South Africa: All languages equal but English (and Afrikaans?) more equal?

Harold Schiffman hfsclpp at
Thu May 1 12:00:31 UTC 2008

All languages equal but English (and Afrikaans?) more equal?
Posted on April 30th, 2008 by Pierre De Vos

Is it not strange - as a writer asks in an interesting piece in The
Herald newspaper - that 14 years after the advent of democracy in
South Africa, "the language spoken in our courtrooms still resembles
the apartheid era and in no way does it reflect the demographics of
this country"? While witnesses and accused persons can testify in one
of the eleven official languages and can rely on the services of a
translator when doing so (as Jacob Zuma did to great effect in his
rape trial) lawyers, magistrates and judges may speak only English and
Afrikaans (with less and less Afrikaans being spoken). This happens
even when all the parties before the court speaks a first language
other than English or Afrikaans.

Does this not make a mockery of the provisions of the Constitution
that recognises that the official languages of the Republic are
Sepedi, Sesotho, Setswana, siSwati, Tshivenda, Xitsonga, Afrikaans,
English, isiNdebele, isiXhosa and isiZulu? And what does it say about
the much bandied about need for transformation of the legal system in
South Africa? The problem is that our Constitution is as clear as mud
on the issue of language rights. Trying to strike a compromise between
what is practical and what is ethically demanded, it contains a rather
muddled provision that in effect allows for English to be treated as
more equal than the other ten official languages (as George Orwell
might have said). Section 6 of the Constitution recognises "the
historically diminished use and status of the indigenous languages of
our people", and places a duty on the state to "take practical and
positive measures to elevate the status and advance the use of these

This is a rather broad injunction and it is not so clear exactly what
practical steps should be taken by the state to give effect to it.
Section 6 does seem to give some clues on what would be required when
it states that both the national and provincial governments "may use
any particular official languages for the purposes of government,
taking into account usage, practicality, expense, regional
circumstances and the balance of the needs and preferences of the
population as a whole or in the province concerned" - which normally
means that because of the expense involved in using other languages
English wins out.

At the heart of the language provision in the Constitution is an
understanding (as stated in section 6(4) of the Constitution) that
"all official languages must enjoy parity of esteem and must be
treated equitably". This does not mean that all languages must be
treated equally or even that all the dominant languages in a region
must be treated equally. It only means that they must be treated
fairly "taking into account usage, practicality, expense, regional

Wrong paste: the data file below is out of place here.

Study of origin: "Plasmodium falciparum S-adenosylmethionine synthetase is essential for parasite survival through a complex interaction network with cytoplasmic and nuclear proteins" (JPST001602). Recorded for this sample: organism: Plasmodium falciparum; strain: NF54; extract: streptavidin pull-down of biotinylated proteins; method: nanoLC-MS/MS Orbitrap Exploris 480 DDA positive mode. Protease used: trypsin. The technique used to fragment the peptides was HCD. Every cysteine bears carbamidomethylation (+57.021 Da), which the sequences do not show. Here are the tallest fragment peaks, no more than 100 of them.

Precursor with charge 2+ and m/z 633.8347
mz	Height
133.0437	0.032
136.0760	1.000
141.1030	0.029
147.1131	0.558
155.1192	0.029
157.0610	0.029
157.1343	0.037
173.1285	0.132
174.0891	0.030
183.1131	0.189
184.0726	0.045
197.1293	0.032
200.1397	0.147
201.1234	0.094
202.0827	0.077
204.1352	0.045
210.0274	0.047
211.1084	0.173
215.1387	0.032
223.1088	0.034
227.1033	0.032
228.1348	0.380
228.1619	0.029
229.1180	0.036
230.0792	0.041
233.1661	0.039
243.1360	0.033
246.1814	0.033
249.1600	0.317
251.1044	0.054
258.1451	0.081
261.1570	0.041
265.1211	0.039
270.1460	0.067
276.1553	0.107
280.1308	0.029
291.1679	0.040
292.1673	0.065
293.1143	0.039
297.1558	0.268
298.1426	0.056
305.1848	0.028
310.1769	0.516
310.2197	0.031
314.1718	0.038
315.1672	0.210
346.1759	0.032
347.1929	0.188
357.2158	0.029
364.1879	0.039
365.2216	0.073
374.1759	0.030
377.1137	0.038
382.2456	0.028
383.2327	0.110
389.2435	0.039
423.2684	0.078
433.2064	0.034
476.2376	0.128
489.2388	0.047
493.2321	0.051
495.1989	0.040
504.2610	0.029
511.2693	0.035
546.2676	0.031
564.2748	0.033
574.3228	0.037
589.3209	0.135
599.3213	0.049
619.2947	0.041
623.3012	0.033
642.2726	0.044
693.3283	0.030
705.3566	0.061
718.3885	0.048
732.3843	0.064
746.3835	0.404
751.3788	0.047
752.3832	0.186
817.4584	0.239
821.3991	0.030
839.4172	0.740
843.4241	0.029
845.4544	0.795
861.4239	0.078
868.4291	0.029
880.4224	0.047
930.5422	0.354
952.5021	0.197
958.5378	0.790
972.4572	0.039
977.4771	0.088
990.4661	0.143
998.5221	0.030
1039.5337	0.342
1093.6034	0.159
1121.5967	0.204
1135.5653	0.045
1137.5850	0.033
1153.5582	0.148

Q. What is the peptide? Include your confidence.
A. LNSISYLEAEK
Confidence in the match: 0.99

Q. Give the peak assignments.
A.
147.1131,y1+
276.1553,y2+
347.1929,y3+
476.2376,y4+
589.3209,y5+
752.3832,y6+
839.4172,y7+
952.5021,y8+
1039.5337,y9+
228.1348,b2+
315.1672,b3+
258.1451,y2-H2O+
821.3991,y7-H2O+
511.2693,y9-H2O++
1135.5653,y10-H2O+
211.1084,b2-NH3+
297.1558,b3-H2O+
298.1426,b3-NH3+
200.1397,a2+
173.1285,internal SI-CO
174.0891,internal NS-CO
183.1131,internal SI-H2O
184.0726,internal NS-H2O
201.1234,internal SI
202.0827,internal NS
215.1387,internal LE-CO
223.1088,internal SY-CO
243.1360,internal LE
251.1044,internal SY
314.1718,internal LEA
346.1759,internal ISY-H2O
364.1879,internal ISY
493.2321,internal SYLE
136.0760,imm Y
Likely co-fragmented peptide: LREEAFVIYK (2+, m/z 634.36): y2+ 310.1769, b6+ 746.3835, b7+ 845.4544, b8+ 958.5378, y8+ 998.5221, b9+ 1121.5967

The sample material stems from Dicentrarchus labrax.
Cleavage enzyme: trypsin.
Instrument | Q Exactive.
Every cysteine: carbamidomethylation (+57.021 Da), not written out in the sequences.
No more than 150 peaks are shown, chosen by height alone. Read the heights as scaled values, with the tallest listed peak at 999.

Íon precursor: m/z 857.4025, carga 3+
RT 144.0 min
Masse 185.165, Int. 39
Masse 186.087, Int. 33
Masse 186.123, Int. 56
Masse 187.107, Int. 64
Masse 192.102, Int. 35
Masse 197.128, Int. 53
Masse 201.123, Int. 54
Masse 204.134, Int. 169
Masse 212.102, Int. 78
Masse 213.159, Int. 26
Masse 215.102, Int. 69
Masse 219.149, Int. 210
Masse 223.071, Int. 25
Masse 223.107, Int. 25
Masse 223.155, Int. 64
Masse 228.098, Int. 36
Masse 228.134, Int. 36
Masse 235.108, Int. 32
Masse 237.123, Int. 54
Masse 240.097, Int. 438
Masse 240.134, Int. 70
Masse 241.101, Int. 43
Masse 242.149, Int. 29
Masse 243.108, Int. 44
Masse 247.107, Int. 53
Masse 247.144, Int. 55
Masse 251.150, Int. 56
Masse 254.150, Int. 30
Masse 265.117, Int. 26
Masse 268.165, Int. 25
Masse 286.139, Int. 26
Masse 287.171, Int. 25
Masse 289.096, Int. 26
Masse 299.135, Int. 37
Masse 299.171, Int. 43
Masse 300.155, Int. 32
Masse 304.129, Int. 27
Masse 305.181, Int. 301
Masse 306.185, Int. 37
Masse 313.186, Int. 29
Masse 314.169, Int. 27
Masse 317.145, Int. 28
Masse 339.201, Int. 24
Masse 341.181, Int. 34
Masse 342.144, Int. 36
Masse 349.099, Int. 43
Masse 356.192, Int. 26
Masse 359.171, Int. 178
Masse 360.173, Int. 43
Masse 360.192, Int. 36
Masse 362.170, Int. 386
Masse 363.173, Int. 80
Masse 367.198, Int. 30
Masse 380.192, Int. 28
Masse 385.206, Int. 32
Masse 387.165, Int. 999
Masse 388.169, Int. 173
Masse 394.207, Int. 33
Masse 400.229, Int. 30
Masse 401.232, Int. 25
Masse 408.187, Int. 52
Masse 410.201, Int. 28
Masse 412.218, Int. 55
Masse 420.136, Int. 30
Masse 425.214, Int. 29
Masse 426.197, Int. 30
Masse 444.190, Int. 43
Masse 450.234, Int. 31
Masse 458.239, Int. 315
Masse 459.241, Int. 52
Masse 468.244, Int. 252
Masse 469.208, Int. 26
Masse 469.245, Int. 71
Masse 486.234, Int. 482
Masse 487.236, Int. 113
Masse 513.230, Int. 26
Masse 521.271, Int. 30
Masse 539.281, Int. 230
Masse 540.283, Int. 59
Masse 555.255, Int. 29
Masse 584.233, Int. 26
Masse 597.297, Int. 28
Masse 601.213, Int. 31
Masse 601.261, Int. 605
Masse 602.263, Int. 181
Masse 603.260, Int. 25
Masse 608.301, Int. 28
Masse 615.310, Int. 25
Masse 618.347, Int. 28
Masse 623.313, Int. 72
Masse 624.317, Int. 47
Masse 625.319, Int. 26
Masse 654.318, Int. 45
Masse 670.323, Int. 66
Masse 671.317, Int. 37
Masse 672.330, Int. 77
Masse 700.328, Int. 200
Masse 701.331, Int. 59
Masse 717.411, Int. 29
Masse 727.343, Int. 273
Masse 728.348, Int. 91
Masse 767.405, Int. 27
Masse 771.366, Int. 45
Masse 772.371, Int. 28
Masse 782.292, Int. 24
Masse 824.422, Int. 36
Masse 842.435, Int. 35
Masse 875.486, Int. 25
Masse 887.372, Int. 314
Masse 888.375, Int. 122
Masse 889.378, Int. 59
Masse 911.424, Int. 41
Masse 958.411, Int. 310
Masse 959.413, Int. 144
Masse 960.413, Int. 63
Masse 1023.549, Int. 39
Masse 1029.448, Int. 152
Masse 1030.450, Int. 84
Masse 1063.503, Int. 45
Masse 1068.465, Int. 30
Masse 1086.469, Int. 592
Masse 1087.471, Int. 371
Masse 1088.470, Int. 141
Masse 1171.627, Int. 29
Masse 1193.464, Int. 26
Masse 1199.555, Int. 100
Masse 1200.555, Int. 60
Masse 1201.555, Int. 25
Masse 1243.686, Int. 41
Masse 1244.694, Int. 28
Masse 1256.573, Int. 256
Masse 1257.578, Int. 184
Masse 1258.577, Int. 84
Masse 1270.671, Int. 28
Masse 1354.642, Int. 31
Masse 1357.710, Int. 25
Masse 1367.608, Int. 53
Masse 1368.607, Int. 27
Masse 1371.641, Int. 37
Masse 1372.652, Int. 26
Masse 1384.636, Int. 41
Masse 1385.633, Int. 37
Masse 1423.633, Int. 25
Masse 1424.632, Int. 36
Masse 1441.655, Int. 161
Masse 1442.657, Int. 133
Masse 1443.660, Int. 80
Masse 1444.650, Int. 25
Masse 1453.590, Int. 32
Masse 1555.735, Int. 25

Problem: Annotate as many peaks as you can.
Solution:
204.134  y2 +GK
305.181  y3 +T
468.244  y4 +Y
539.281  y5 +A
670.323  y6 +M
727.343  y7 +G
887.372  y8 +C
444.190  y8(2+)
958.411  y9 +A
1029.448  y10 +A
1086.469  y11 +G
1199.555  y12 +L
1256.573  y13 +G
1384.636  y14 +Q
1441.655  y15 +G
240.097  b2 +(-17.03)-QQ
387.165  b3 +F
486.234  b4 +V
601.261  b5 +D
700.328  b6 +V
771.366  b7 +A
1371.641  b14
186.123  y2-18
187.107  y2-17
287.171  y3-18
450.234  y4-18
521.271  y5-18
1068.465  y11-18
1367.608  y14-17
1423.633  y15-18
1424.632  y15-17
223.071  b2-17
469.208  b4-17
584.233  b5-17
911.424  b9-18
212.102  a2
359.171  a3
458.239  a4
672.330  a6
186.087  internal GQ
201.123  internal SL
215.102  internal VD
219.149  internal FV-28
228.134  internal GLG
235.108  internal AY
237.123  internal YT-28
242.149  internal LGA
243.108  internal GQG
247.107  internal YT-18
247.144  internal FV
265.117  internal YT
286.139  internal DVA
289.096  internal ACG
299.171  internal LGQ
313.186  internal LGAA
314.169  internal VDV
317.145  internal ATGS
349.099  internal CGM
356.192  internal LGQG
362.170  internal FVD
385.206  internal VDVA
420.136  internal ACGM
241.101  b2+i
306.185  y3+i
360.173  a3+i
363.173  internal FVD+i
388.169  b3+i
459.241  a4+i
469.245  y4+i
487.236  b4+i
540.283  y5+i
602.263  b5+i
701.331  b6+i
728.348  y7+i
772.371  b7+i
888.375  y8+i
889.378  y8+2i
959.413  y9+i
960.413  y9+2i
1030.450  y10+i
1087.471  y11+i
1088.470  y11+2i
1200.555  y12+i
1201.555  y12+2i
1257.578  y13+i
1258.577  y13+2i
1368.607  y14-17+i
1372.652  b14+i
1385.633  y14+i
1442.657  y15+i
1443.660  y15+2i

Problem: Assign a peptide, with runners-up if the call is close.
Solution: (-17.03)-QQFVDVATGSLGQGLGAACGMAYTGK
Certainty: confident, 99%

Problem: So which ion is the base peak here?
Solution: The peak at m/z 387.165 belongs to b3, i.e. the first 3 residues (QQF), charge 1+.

circumstances". But because English is such a dominant language and
because it is also the aspirational language of most people in our
country, even second language speakers of English often do not insist
on fair treatment for their indigenous language. English is seen as
the language of money and status and often amongst lawyers and
magistrates and judges (as well as most others in the professional
classes) this means that it is taken for granted that everyone will
speak English and if they cannot or will not speak it well, that they
are stupid.

The water is further muddied by the fact that the only South Africans
who actively promote and fight for their indigenous language are white
and Afrikaans and often do so in ways that seem to have more to do
with a disappointment about the loss of power and status and with
racism than with a genuine concern for the indigenous languages of
South Africa. Maybe it is time for people who do not speak English (or
Afrikaans) to put pressure on the government to deal more pro-actively
with the language issue and to develop a language policy for our
courts. Perhaps this policy could allow for regional differences as
suggested by the Constitution. This would mean, for example, that in
the Western Cape lawyers and magistrate and judges would be allowed to
speak not only English and Afrikaans but also Xhosa in court and to
draft documents in any of these languages.

Lawyers trained in the Western Cape could then be required to take a
non-English language course of at least one of the other two regional
languages to qualify as lawyers. This would not be very popular with
white lawyers I would imagine, but if we want to start somewhere to
respect the language diversity of South Africa, we will have to be
forced to do it. As someone who has twice started taking Xhosa lesson
only to abandon them, I know I will probably not learn the other
language of my region unless I am forced to. So what we need is a bit
of government intervention to force us to do the right thing -
otherwise everyone will just revert to English.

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